Lockout Has Anglers Reeling - Fishing restrictions to expand around Channel Islands, CA

January 2003 Issue of Boat U.S., Volume VIII

By Ryck Lydecker


To submit a Letter to the Editor: LettersToEditor@boatus.com

After waiting with bated breath for over a year for a decision on new fishing
restrictions around the Channel Islands, California anglers got "knocked
flat" when the state fish and game commission voted to close 175 square miles
of ocean to all fishing, effective as of Jan. 1.

If regulators follow suit next year in adjacent federal waters, the area
closed to fishing could swell to over 425 square miles.

In a 2-1 vote last Oct. 23, the commission approved a checkerboard of 11
closed areas that, according to Tom Raftican, president of United Anglers of
Southern California, locks up more than 25% of the best fishing waters around
the five islands off Santa Barbara.

Even catch- and- release fishing is prohibited in these areas and Raftican
points to "extreme environmentalists" with a no-compromise agenda for the
drive to close more coastal waters in California and elsewhere.

"Fishermen in other states had better take notice because they are next,"
Raftican warns. "We're just the first domino to fall."

Indeed similar management plans that include total closures, to preserve fish
stocks and protect habitat, are in the talking stages in Oregon,
Massachusetts and Florida.

But in the Channel Islands case, two years of non-stop talking -- with all
sides represented in a formal consensus-building process -- fell apart at the
11th hour, throwing the decision back to the commission.

"We were at the table for two years as part of an 18 member Marine Reserve
Working Group," Raftican says. "Our job was to reach consensus on management
measures, including closures, that would help stocks of overfished species to

In California the designation Marine Reserve means that all types of fishing
are banned. Raftican's group has supported reserves in some cases within the
state waters where closures can be supported by scientific evidence, he says.

And by the end of the Channel Islands process, anglers had agreed to a plan
setting aside what they thought was a reasonable portion of the state and
federal waters that compromise the Channel Islands National Marine Sanctuary.

"It was tough but we believed we had arrived at an agreement all sides could
live with," Raftican says. "Anglers had agreed to closing just over 17% of
sanctuary waters but on the last morning of the working group process, things
fell apart.

"One of the environmental representatives showed up with a whole new map that
called for closing over 30% of the area," Raftican continues. "He wouldn't
budge and that killed any hope of reaching consensus."

As a result of that maneuver, in May 2001, the Marine Reserve Working Group
disbanded and the California Fish and Game Commission had to settle the
matter. In the intervening 15 months the commission's staff developed several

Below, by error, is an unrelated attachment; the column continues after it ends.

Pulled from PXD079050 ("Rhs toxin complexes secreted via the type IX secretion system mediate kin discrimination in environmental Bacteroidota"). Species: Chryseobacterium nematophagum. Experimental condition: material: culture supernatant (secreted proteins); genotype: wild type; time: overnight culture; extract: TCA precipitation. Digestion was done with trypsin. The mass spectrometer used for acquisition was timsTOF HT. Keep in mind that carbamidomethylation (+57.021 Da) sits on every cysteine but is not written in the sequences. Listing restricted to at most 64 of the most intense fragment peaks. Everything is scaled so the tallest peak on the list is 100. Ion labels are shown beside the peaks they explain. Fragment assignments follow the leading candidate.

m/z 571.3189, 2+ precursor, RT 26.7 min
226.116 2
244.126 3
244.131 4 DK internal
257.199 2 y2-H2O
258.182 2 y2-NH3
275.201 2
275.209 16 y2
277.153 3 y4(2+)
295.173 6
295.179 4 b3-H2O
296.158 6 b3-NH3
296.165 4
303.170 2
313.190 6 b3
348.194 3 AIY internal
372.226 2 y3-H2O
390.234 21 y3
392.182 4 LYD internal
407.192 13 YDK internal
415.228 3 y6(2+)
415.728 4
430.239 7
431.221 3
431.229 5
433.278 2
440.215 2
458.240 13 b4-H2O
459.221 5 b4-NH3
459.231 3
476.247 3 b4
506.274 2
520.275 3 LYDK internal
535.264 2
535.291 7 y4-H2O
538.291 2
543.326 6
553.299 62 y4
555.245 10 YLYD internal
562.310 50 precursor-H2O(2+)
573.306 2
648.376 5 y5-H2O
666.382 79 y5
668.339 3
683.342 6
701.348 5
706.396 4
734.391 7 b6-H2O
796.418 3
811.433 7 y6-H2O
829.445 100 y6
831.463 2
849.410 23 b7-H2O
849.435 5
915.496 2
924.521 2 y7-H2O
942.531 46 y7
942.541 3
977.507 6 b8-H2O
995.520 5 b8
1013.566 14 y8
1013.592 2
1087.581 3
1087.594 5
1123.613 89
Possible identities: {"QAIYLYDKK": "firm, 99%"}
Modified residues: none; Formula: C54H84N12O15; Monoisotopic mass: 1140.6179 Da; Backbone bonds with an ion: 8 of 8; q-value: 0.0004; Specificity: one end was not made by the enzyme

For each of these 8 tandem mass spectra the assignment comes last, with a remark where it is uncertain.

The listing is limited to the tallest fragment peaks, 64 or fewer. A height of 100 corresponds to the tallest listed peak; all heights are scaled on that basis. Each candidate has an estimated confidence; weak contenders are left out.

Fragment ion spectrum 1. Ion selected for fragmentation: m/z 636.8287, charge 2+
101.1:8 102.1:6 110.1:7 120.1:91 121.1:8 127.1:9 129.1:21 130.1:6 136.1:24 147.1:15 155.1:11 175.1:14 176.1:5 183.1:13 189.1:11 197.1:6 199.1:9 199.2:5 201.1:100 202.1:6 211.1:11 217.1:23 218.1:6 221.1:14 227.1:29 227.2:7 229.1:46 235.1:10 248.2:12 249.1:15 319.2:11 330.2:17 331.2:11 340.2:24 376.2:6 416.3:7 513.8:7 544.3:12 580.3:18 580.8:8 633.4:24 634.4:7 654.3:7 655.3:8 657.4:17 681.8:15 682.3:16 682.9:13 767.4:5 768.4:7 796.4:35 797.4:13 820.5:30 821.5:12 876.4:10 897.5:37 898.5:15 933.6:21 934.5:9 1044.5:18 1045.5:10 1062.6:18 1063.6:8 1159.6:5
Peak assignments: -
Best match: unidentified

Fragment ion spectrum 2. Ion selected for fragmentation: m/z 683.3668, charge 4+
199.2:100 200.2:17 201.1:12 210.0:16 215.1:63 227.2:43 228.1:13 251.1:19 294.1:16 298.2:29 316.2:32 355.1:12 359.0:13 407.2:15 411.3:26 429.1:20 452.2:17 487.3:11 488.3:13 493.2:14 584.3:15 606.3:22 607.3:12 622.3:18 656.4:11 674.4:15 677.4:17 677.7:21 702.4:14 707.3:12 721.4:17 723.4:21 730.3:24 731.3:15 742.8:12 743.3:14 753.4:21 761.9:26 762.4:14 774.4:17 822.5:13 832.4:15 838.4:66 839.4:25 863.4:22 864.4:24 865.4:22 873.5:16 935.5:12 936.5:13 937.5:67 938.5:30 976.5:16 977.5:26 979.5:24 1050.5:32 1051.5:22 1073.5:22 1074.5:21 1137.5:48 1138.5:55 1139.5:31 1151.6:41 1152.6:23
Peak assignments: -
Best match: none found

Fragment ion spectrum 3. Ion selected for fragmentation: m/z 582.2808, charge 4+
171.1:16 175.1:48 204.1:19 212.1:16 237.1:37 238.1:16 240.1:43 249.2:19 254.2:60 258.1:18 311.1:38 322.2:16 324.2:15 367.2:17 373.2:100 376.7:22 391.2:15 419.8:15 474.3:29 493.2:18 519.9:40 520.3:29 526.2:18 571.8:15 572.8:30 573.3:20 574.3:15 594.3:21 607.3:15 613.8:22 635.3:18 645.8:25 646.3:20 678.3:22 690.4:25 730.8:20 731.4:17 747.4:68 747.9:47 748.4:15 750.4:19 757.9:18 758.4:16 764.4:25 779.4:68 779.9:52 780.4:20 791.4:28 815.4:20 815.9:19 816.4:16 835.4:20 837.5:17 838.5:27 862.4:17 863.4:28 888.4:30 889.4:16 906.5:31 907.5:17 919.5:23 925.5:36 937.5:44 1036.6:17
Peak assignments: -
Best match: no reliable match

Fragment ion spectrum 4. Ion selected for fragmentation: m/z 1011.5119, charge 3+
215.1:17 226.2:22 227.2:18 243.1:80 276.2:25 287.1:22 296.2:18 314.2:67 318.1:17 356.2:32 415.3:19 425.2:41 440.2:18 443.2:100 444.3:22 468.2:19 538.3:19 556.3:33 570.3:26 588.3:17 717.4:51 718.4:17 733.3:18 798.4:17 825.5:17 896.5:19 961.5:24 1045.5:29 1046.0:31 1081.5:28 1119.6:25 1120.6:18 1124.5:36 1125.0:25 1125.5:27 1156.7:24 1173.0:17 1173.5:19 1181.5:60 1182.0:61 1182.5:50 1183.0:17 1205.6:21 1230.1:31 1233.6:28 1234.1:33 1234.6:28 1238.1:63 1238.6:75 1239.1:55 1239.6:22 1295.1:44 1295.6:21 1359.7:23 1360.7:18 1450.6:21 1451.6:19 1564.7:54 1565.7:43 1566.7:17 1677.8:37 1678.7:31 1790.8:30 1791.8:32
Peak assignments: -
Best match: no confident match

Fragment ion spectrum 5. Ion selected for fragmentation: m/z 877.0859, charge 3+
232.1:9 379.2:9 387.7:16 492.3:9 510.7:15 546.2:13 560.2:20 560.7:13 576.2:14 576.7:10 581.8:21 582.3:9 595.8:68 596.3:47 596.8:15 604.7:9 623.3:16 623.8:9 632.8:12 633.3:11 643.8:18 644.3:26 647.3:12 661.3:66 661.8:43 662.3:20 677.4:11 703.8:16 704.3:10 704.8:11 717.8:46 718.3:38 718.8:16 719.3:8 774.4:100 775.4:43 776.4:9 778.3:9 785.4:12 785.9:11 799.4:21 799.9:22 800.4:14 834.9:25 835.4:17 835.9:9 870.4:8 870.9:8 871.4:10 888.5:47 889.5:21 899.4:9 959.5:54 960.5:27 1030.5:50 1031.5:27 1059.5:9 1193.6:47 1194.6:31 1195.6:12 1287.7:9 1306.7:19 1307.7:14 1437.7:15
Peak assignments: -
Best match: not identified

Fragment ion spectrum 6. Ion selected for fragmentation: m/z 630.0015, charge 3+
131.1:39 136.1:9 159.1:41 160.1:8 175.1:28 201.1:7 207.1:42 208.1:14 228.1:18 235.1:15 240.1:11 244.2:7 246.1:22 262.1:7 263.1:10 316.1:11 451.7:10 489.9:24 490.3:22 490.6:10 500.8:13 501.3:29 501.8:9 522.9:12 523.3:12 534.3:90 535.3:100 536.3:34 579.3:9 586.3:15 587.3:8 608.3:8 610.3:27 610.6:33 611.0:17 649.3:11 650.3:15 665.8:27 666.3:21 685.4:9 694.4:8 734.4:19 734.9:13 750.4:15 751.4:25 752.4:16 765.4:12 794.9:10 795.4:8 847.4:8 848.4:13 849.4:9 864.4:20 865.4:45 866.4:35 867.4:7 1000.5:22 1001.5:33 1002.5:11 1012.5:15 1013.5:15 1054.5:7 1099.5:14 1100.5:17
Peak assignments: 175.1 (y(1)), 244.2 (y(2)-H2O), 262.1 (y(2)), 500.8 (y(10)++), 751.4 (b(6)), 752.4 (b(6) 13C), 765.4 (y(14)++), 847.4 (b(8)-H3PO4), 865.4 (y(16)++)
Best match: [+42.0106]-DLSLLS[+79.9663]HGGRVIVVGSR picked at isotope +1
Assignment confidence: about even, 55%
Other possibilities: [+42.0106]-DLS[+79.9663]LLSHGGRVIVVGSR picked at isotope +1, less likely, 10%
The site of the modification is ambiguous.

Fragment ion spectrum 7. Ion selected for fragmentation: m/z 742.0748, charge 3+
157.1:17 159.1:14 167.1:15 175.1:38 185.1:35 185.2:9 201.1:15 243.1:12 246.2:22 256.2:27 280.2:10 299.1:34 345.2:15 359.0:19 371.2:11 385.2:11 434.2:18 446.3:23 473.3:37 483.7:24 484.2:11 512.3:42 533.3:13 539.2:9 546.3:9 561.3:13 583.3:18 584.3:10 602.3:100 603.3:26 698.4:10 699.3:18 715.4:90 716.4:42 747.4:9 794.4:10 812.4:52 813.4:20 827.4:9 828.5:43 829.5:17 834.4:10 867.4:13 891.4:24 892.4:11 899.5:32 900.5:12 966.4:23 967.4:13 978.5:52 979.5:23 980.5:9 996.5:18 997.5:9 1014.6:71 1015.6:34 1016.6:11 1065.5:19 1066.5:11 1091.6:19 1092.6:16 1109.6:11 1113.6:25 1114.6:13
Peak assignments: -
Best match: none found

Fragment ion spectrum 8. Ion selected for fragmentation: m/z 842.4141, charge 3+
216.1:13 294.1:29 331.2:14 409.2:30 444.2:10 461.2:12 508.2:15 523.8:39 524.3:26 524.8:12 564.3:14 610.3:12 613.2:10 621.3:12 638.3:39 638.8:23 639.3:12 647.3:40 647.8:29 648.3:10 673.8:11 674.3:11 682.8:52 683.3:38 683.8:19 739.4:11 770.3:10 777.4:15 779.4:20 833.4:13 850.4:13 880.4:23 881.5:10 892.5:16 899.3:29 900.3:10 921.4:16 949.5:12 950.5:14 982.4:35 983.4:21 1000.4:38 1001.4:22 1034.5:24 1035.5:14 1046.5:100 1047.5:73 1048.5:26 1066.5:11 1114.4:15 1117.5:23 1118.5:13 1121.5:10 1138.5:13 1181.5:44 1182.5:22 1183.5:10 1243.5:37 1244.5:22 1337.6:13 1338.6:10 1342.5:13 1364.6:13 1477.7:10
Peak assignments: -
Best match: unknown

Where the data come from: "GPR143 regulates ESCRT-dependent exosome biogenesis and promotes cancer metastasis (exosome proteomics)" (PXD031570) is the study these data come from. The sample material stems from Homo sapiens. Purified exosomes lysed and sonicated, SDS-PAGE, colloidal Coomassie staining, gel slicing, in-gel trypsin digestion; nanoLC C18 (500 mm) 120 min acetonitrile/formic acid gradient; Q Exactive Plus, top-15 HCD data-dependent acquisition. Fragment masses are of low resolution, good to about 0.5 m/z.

alternative plans which it put out for public comment.

An economic impact study commissioned by the American Sportfishing
Association determined that the closures could cost as much as $50 million
annually in lost angler spending. Nonetheless, the "preferred alternative"
which closes some 25% of sanctuary waters, is what passed and that includes
some of the best fishing areas off southern California, Raftican maintains.

Even more troubling than the decision, he says, is that the five-member Fish
and Wildlife Commission voted with only three members present. The two
missing commissioners -- one called away on business and the other out sick
-- are appointed as sportfishing representatives and that only added to
angler frustration.

"The most important vote of the last decade and they couldn't make it,"
Raftican observes. "Yet 300 anglers could take time off work to attend the

The association bused in fishermen-all wearing red tee shirts--for the Santa
Barbara meeting, much as it had done earlier in the year to demonstrate
opposition to wide spread closures then being proposed for inshore state
waters all along the coast (see "Anglers Debone No-Take Zone," BoatU.S.
Magazine, July 2002).

But in that case, anglers and other "stakeholders" felt they had been left
out of discussions from the beginning and the Commission agreed to start
fresh with a whole new collaborative process that now includes all sides.

In the Channel Islands decisions, however, it appears the only option open to
the anglers is legal action, perhaps a lawsuit contesting the voting
procedure. At press time, Raftican said his organization had not yet decided
on a course of action.

The increasingly contentious issue of marine protected areas like
California's will be the subject of a national meeting next month. RecFishII,
the second marine recreational fishing symposium to be sponsored by the
National Marine Fisheries Service, will provide a forum for anglers,
scientists and fishery managers to discuss Marine Protected Areas as tools in
fishery management.

The symposium will be held Feb. 23-26 in St. Petersburg Beach, Florida. For
more information, contact eangler@baotus.com or write: RecFish II, National
Marine Fisheries Service, SSMC3, Room 14752, 1315 East-West Highway, Silver
Spring, MD 20910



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